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Nicholas MAW (1935-2009)
Life Studies I-VIII (1973-76) [39:46]
Richard Rodney BENNETT (1936-2012)
Spells for soprano, chorus and orchestra (1974-75) [36:06]
Academy of St Martin in the Fields/Neville Marriner (Maw); Jane Manning (soprano); Bach Choir, Philharmonia Orchestra/Sir David Willcocks (Bennett)
rec. Walthamstow Town Hall, 1978. ADD

This pairing of British works of the 1970s seems familiar. I checked and in fact I had reviewed this selfsame coupling in 2006 when issued on NMC's Ancora sub-label (NMC D085). NMC released it as a a joint 70th birthday tribute to the two composers. However Murray Khouri's New Zealand-based Continuum label was first on the scene, having released this disc in 1991. It reappears as exactly the same product and with no updating of the liner-notes. There's no indication of the passing of these two composers within the last six years; mind you the original did not carry their birth-dates either. The re-floating of this disc into the market looks to be a 'simple' matter of taking down 1990s stock from the warehouse shelves. Had there been resources for a re-packaging then the Continuum documentation could have been freshened up and an error with the track-listing could have been corrected, as NMC did with their reissue. In fact Life Studies runs across tracks 1-8 and Spells runs from tr. 9 to tr. 14. Why the Continuum has reappeared now I don't know but don't knock it: it is welcome indeed, although how it dovetails with the NMC disc I do not know.

Both recordings first came out in the 1970s on vinyl; amongst the last of the Argo LPs: ZRG 899 (Maw) and ZRG 907 (Bennett). It's strange in a way that Lyrita's Richard Itter did not pick up the rights to use this material as he did with so many other Argo tapes. The recordings are exemplary for their era and no wonder for the producer team was headed by Decca aristocracy: James Mallinson (Maw) and Chris Hazell (Bennett). The Maw in particular is immediate, spectacularly muscular and clean sounding in the very open acoustic of Walthamstow Town Hall. The same locale was used for the Bennett but because of the complexity of sources and scoring the results are less transparent. The absence of the sung words (by Kathleen Raine) printed in the liner is a shame but none of the issues have included them.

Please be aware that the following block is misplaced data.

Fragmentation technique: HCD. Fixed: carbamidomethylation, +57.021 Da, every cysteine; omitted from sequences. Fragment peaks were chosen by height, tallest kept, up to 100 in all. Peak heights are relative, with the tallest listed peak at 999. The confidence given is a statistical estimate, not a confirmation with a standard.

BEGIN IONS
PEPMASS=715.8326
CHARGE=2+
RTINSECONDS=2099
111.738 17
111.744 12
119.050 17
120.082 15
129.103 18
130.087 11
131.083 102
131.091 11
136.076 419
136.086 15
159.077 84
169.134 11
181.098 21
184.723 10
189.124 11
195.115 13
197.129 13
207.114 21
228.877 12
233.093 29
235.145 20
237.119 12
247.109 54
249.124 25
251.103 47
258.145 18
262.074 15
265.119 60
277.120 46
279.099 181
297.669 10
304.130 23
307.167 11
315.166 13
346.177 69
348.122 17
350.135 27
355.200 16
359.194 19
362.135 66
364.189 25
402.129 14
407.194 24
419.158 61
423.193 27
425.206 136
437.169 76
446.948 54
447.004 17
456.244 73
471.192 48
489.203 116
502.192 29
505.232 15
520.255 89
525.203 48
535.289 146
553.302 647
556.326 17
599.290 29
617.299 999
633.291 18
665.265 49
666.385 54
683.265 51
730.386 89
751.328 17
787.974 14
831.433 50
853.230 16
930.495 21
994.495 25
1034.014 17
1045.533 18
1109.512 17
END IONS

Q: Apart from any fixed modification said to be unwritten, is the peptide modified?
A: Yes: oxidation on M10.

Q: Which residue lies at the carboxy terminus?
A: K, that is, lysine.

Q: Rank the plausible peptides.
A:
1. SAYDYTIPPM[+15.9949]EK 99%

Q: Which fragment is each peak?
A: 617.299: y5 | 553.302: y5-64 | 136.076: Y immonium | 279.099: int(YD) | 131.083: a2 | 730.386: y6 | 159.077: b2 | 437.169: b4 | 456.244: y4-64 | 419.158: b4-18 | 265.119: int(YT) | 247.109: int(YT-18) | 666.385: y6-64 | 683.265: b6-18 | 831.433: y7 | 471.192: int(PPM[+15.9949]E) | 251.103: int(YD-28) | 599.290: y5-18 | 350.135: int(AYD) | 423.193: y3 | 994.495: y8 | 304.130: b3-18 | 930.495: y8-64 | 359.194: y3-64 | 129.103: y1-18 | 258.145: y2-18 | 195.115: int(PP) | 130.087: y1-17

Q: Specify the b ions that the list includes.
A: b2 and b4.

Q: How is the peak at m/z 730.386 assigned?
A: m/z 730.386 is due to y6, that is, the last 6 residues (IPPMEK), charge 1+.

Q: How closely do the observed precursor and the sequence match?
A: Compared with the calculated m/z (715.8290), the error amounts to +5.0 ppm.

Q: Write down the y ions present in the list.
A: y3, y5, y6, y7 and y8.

As for the music each substantial piece in its own way seems to mark a treaty between melody and the dissonance of the 1970s. Maw's music has often touched on lyricism as in his classic Scenes and Arias. As for Bennett his Piano Concerto, Mines of Sulphur (Chandos CHSA 5036(2)), Violin Concerto and Third Symphony (coupled on Koch 3-7341-2) are determinedly avant-garde. This should come as no surprise: he was one of the few Boulez pupils and also attended the Darmstadt summer schools. His film music inhabits a much more tuneful accessible world (review) as does his film-derived Elegy for viola and orchestra on EMI. His jazz and intelligent popular music concerts with chanteuses such as Maria Ewing and Marian Montgomery were always well patronised.

Maw's Life Studies are for a crack ensemble of fifteen solo strings. Here the elite-roll includes Iona Brown, Malcolm Latchem, Colin Sauer, Stephen Shingles and Dennis Vigay. Bartókian protest meets Pendereckian ululation. The music parades every shade of the palette. Sheer brilliance meets vivid intensity. There is competition in the form of an all-Maw Nimbus disc but if you would like to sample a substantial choral-orchestral work by Bennett there is only a choice between NMC and Continuum.

Bennett’s Spells was commissioned by the RPO with funds from the Gulbenkian Foundation. Jane Manning and the choirs of the Three Choirs Festival are the dedicatees. It was performed first in Worcester Cathedral on 28 August 1975 with Manning and forces conducted by Donald Hunt. There's a performer link with Maw: in the classic Argo/Lyrita recording Manning was one of the three sopranos in the Argo-Lyrita Scenes and Arias. When Spells was first issued on LP it was coupled with the same composer's orchestral Aubade. That work seems to have been orphaned by the CD reissue lottery and has not yet found a home on digital disc. Manning is in splendid voice - try the Spell of Safekeeping - where she is at her very considerable best. There is a particularly tormented Love Spell (tr. 13) and a Spell to bring lost creatures home (tr. 11) that looks back to Britten’s Our Hunting Fathers. This is a tougher work than the Maw.

There we have it: two brilliant retrievals from the ferocious 1970s but the walls against melody were beginning to tumble.

Rob Barnett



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